Delegates in Unity

Introduction

A delegate is a type that represents references to methods with a specific function signature.

An instantiated delegate can be associated with any method that has a compatible signature and return type. One can then call the method through the delegate instance. Delegates are used to pass methods as arguments to other methods. In other words, delegates are methods that you can use as variables, like strings, integers, objects etc.  Delegates allow us to create robust and complex behaviours in our Unity scripts. A delegate can be thought of as a container of a function that can be can be passed around or used as a variable. Just like variables delegates can have variables assigned to them. And these values can be changed at runtime. The only difference is that while variables contain data, delegates contain functions.

Based on C# syntax we can create a delegate with the delegate keyword, followed by a return type and the signature of the methods that can be delegated to it. For example, we can declare a delegate method with no argument as:

public delegate void NoArgDelegate();

Or a delegate with one argument (for this example let’s use string):

public delegate void OneArgDelegate(string mystr);

Or a delegate with two arguments (for this example let’s use an integer as first argument and string as the second argument):

public delegate void TwoArgDelegate(int argc, string argv);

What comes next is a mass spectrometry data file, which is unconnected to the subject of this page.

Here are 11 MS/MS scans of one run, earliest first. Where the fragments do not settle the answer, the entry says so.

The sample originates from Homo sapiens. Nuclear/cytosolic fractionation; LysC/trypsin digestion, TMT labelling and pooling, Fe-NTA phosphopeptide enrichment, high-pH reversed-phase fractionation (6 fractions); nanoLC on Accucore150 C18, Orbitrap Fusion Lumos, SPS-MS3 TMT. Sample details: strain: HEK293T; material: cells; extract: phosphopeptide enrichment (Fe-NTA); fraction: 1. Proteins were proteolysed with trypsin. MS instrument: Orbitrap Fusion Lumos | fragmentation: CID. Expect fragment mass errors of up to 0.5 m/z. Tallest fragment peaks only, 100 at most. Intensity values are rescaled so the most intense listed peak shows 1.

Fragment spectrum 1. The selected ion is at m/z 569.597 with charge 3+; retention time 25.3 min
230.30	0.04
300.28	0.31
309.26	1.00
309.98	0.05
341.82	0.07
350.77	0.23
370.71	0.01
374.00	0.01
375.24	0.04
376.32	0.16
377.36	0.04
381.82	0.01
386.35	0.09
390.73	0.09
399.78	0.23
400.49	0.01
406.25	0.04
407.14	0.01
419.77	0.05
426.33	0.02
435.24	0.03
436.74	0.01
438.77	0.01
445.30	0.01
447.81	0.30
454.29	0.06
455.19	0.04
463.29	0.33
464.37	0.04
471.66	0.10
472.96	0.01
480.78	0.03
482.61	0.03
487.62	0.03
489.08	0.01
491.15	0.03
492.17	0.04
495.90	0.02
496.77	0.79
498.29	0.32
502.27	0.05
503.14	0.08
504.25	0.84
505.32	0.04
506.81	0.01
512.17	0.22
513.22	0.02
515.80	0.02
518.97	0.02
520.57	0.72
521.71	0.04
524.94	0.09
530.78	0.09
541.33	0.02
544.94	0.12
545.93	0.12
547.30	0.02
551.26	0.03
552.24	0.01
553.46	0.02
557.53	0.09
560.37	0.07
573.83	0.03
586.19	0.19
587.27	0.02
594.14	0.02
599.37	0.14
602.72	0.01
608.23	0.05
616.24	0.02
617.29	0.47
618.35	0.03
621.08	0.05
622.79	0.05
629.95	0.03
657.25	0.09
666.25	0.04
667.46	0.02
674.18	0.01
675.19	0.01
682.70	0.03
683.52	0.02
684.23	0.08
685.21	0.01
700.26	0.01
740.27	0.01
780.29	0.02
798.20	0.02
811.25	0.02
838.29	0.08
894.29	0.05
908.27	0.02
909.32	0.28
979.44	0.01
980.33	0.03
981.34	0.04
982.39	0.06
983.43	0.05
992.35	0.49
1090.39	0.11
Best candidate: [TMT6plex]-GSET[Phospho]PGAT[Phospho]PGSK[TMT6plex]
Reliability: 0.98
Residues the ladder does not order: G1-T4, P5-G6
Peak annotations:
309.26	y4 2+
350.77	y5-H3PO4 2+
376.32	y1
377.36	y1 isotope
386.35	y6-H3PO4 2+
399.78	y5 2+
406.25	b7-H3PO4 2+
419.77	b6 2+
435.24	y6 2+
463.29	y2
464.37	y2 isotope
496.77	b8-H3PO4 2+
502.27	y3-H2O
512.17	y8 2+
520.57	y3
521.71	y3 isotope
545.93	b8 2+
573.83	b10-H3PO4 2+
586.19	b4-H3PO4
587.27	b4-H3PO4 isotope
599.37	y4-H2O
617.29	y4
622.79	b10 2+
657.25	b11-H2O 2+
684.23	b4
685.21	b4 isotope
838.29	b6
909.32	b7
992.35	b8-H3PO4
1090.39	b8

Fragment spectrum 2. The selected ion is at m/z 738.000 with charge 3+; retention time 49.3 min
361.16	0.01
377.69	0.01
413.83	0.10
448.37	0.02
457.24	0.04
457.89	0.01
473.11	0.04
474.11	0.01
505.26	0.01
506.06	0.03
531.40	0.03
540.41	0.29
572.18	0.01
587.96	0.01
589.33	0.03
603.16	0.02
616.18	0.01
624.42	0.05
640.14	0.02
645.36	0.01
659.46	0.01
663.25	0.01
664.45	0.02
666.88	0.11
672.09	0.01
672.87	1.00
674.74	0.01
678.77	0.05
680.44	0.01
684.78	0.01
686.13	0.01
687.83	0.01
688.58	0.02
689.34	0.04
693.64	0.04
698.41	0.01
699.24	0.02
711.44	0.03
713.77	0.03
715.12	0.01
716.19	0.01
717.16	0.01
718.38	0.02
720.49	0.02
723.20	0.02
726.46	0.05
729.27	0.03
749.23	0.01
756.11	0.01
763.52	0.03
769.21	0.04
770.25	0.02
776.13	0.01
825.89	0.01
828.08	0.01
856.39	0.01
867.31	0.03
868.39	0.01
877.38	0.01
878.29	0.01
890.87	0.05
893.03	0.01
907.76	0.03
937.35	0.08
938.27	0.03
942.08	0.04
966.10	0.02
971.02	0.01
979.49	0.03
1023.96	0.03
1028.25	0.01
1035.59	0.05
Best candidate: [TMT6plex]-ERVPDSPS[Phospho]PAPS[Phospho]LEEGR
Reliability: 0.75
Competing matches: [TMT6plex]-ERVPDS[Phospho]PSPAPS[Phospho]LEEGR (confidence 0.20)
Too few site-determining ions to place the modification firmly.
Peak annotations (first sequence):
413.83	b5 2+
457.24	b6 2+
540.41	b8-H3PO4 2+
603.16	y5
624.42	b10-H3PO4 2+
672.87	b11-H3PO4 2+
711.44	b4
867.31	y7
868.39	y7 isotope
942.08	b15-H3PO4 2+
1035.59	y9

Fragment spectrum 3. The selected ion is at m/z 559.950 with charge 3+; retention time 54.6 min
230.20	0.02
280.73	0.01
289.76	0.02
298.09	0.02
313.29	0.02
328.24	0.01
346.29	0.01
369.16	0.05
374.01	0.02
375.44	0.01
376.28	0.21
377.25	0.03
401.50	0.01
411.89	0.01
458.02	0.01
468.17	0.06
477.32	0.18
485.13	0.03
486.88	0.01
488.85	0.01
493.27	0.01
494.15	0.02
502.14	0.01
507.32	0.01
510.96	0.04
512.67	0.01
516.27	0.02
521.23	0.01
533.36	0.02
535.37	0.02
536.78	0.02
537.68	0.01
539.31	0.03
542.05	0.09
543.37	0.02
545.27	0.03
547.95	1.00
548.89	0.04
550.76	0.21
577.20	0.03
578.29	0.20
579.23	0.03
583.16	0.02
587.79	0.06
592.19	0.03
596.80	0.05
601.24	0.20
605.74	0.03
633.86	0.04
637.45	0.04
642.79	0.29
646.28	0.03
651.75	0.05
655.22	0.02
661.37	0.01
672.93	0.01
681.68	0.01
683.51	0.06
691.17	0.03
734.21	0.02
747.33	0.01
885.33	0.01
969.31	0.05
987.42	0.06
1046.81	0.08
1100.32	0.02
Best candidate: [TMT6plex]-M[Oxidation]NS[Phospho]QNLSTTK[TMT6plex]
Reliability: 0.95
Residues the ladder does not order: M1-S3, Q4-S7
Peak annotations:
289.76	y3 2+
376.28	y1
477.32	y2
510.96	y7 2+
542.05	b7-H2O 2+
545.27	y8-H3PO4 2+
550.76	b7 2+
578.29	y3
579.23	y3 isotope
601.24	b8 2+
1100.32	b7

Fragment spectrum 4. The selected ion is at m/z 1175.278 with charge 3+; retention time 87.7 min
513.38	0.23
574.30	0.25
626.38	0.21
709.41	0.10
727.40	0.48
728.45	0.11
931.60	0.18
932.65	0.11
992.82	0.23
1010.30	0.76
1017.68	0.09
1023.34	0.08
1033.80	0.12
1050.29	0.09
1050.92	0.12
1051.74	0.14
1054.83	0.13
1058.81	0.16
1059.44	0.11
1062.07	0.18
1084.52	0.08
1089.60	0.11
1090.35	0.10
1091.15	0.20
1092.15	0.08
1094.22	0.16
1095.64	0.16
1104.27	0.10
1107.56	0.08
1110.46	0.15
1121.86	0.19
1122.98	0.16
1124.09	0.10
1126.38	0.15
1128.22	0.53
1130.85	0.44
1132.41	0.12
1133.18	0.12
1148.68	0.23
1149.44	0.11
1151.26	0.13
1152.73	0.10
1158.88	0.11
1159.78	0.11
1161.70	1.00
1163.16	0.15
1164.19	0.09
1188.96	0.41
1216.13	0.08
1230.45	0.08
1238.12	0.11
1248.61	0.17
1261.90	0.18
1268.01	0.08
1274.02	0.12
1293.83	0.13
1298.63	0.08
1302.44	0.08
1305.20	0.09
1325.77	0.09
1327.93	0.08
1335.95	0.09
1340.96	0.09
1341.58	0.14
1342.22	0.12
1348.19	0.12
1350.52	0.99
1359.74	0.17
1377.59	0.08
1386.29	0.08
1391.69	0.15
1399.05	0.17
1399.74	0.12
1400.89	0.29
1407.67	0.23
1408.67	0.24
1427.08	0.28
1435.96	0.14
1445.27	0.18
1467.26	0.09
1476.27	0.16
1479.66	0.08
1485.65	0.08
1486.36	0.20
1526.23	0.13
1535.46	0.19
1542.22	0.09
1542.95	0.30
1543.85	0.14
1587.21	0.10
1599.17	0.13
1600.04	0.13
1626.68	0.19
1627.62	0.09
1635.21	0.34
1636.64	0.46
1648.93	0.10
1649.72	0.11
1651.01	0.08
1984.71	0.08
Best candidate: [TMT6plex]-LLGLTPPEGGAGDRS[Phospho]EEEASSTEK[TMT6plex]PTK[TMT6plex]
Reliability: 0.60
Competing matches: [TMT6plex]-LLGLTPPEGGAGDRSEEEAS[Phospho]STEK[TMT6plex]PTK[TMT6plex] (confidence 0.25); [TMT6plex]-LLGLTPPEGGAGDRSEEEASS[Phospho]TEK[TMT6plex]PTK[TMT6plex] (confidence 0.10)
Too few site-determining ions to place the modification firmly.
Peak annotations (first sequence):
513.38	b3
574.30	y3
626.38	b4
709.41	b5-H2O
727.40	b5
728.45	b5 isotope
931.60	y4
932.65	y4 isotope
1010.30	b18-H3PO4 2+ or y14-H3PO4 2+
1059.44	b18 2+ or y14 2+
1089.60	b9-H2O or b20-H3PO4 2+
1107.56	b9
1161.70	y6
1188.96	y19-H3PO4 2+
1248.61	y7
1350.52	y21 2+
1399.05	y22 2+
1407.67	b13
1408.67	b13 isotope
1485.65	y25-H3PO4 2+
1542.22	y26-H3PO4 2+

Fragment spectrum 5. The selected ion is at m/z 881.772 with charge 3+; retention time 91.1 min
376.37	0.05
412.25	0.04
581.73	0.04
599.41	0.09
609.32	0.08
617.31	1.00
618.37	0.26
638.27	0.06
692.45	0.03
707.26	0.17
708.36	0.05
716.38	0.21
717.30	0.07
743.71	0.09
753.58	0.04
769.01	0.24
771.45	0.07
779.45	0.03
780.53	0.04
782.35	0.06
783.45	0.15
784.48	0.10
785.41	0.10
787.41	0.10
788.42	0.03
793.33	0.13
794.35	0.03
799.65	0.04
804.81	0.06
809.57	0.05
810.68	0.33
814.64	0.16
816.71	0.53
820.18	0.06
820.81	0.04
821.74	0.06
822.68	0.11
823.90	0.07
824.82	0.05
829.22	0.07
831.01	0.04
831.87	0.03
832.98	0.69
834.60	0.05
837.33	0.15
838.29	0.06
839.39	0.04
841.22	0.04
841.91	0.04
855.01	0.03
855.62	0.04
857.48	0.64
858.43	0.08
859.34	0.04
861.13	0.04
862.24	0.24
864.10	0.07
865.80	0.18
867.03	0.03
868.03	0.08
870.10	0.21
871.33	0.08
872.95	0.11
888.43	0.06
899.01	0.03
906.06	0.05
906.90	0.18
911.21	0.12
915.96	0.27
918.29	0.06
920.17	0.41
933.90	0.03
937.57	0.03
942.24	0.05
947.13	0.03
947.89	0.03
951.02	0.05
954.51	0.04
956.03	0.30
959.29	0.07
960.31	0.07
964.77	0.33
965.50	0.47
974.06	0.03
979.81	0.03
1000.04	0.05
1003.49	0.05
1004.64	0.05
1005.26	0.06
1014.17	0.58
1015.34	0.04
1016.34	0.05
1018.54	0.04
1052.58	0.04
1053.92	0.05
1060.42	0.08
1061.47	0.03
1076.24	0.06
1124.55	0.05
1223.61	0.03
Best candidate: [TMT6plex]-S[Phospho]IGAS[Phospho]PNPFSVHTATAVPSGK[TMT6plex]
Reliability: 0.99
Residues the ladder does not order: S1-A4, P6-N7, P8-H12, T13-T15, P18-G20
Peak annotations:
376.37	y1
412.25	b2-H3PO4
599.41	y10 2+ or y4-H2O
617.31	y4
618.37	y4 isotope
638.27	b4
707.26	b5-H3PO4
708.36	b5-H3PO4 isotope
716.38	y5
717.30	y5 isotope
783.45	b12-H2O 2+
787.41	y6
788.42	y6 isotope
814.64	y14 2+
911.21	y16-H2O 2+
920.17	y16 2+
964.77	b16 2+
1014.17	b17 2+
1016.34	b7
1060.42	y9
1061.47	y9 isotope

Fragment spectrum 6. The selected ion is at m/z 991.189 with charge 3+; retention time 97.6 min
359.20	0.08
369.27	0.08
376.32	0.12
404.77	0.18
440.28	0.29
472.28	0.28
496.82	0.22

We will now create three functions with the same function signature as the above delegates.

We can now call the delegate as below.

Exercise 1

Create a Unity project (either 2d or 3d). Add an empty game object to the scene, add a new script component called Delegate1. Implement three functions with the same signature as the above three delegates. Call the delegates from Start.


Now answer the following questions:

  • What is the difference between myfunc1 and myfunc1_other variables?
  • What will happen when we call myfunc2 as myfunc2(10);
  • Can you briefly explain what is happening in the codes written?

Anonymous Delegates

Microsoft introduced Anonymous Methods in C# 2.0. An anonymous method is an inline code that can be used wherever a delegate type is expected.

Why delegates?

Delegates abstract and encapsulate a method. This is by far the most important use of delegates. It helps us to define an abstract reference which can point to methods and functions. The same abstract delegate can be later used to point to that type of functions and methods.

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